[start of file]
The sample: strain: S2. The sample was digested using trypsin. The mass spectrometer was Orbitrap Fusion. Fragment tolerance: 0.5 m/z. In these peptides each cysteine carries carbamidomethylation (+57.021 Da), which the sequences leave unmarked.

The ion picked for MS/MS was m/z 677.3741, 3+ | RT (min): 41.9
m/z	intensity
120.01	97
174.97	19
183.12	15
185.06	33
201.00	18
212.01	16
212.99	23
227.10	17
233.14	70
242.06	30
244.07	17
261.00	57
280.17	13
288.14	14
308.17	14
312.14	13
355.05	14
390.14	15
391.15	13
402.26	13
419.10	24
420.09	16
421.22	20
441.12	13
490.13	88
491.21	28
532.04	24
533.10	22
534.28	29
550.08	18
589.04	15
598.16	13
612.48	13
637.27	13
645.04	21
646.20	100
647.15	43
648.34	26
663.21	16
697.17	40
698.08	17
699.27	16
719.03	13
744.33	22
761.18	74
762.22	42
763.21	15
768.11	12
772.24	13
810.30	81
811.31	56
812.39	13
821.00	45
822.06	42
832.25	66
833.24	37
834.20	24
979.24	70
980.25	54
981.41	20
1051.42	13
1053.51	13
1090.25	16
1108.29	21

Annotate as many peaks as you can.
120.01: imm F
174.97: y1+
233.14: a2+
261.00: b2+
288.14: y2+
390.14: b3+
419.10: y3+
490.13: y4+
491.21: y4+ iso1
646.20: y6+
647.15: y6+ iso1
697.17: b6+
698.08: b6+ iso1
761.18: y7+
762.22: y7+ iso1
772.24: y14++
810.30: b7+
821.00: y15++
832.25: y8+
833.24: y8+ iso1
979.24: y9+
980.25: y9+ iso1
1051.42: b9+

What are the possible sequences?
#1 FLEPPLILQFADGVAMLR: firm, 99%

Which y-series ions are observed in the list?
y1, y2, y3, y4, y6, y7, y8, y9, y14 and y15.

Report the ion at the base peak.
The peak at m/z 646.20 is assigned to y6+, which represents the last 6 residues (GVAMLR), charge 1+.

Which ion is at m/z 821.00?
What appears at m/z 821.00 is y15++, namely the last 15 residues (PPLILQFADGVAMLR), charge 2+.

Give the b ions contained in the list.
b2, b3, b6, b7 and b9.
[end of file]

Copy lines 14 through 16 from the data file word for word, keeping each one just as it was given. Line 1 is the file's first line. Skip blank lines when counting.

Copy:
244.07	17
261.00	57
280.17	13